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Analysis of and commentary on South African politics from a liberal perspective. Winner: Best Political Blog 2012.

Tag: Rationality

On paranoia


TheThingAboutSERIES: Paranoia seems to be part and parcel of public life – certainly politicians appear permanently gripped by it. Yet it is curious how often paranoia can infect otherwise rational people, when they are placed in constant contact with it. Today’s piece looks at the idea of paranoia in more detail, why it is problematic and some of its consequences. If you already suffer the problem, who knows, maybe this piece is about you?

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On hysteria


TheThingAboutSERIES: Much public rhetoric in South Africa is defined by hysteria and our response to current affairs, often hysterical in turn. So it is worth paying some attention to the idea. What is the nature of hysteria? Certainly it is extreme in nature but how so? It is perhaps best understood as a kind of drama, with heroes and villains, good and evil. And thus, the last thing hysteria will ever indulge is subtle or ambiguity, doubt or uncertainty.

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On expression


TheThingAboutSERIES: The Thing About is a weekly Business Day column designed to discuss democratic ideas, ideals, values and principles from a liberal perspective. We spend much time, in a myriad different ways, expressing ourselves to the world at large. But what, actually, is it to express an idea? And does a thought change when we verbalise it, from some abstract inclination to something more concrete? If this does happen, it’s a process we often don’t pay enough attention to.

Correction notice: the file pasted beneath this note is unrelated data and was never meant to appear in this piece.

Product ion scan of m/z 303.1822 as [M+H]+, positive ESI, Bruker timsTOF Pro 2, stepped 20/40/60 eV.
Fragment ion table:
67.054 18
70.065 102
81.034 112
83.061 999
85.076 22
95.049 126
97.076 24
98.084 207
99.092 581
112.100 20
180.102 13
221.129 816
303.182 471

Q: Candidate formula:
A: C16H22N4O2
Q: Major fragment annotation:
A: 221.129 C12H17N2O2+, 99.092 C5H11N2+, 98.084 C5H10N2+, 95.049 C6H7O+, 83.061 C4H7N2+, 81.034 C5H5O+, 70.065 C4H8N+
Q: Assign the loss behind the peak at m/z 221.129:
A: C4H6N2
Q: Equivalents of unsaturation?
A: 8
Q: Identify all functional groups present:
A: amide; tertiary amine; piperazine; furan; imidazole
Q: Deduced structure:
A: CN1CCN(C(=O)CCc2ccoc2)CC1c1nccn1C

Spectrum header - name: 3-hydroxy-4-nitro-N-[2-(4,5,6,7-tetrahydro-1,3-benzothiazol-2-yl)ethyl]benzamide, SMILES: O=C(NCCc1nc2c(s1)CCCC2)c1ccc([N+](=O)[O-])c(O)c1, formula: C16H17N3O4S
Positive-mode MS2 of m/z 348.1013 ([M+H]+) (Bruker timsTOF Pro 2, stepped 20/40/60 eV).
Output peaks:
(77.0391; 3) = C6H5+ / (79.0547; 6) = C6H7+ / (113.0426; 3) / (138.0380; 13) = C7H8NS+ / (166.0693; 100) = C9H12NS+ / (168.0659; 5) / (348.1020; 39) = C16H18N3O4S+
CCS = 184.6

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On panic


SERIES: The Thing About is a weekly Business Day column designed to discuss democratic ideas, ideals, values and principles from a liberal perspective. Panic is often offered up as an explanation for rash action, but is it always a legitimate excuse? The answer to that question boils down to a determination as to whether or not a person could reasonably be expected to have been aware of their panic and, in turn, acted to control it. And, when it comes to widespread moral panic, the difference between good and bad leaders is often best defined by their approach to such problems.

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On statistics


SERIES: Because they are far more objective in nature, statistics have a certain kind of power. That is, they allow those not entirely familiar with a situation to comment on it with authority, even insightfully. Little wonder, then, nationalists don’t like statistics and try to control and manipulate them. Ultimately, however, its a losing battle. Here’s why.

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On exaggeration


SERIES: The Thing About is a weekly Business Day column designed to discuss democratic ideas, ideals, values and principles from a liberal perspective. What role does exaggeration play in public discourse? For the most part, a problematic one. Very often one’s instinict in countering exaggeration is to use some kind of greater exaggeration in the other direction. And, before you know it, everything is exaggerated and a state of hysteria exists.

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Rationality: our guide through the dark


ARTICLE: Why is rationality important? Well, for one thing, it allows us not only to understand principles (which are by their nature often counter-intuitive) but to apply them to those decisions we make in pursuit of the good life. That is not always easy, because emotion’s pull in the other direction can be powerful. But rationality and reason are the tools we can use to help exercise the best possible judgement.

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